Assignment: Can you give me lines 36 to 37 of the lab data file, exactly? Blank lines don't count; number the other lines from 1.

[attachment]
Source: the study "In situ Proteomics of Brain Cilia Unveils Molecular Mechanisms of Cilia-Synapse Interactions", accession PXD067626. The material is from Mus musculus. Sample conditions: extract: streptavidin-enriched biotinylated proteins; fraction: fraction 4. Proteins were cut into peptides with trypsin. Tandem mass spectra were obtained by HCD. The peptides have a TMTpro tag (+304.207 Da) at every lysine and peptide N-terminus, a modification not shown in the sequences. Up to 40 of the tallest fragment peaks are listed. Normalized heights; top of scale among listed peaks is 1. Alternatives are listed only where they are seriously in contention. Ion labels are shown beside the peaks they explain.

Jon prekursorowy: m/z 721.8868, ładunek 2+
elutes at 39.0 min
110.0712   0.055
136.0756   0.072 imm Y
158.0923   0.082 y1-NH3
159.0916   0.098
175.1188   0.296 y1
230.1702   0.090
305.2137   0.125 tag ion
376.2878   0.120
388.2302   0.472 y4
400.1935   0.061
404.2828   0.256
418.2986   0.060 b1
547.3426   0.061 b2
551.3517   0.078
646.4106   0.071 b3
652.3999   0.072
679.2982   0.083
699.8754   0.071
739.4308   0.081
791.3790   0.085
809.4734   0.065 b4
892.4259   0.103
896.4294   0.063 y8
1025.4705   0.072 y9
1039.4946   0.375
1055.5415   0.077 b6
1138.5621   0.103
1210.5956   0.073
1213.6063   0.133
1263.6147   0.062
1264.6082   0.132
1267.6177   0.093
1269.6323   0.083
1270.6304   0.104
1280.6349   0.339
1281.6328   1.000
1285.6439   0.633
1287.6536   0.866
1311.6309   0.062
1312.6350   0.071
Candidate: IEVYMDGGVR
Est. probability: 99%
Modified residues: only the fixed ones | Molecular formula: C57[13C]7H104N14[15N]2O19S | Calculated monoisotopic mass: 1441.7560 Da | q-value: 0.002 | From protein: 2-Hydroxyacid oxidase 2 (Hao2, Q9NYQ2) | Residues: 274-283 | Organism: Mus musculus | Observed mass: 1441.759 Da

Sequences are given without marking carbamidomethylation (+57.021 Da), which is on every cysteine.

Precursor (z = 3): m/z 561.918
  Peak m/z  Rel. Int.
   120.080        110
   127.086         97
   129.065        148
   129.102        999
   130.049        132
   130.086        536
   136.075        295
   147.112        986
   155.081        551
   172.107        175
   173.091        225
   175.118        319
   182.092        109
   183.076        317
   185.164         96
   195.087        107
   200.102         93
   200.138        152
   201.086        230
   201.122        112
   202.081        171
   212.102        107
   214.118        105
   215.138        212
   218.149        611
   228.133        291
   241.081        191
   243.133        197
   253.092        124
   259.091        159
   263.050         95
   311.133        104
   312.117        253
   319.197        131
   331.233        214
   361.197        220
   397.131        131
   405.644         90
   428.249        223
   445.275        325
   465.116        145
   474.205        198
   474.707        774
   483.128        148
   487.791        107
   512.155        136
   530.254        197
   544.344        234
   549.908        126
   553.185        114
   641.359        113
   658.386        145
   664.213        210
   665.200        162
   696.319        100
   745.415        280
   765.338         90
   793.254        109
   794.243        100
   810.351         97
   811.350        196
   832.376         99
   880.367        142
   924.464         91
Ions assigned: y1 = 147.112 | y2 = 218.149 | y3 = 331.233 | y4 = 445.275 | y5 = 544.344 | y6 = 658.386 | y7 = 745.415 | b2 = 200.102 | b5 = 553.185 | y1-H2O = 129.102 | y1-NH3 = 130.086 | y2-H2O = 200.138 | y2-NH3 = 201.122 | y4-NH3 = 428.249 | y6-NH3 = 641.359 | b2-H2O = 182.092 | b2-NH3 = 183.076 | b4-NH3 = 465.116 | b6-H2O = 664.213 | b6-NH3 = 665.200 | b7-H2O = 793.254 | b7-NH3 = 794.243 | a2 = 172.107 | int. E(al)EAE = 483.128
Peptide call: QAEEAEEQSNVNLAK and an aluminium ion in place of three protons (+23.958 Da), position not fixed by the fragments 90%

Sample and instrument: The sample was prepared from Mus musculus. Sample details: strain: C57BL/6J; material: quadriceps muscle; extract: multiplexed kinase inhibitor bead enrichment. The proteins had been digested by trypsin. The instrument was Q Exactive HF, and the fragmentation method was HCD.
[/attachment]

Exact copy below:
1269.6323   0.083
1270.6304   0.104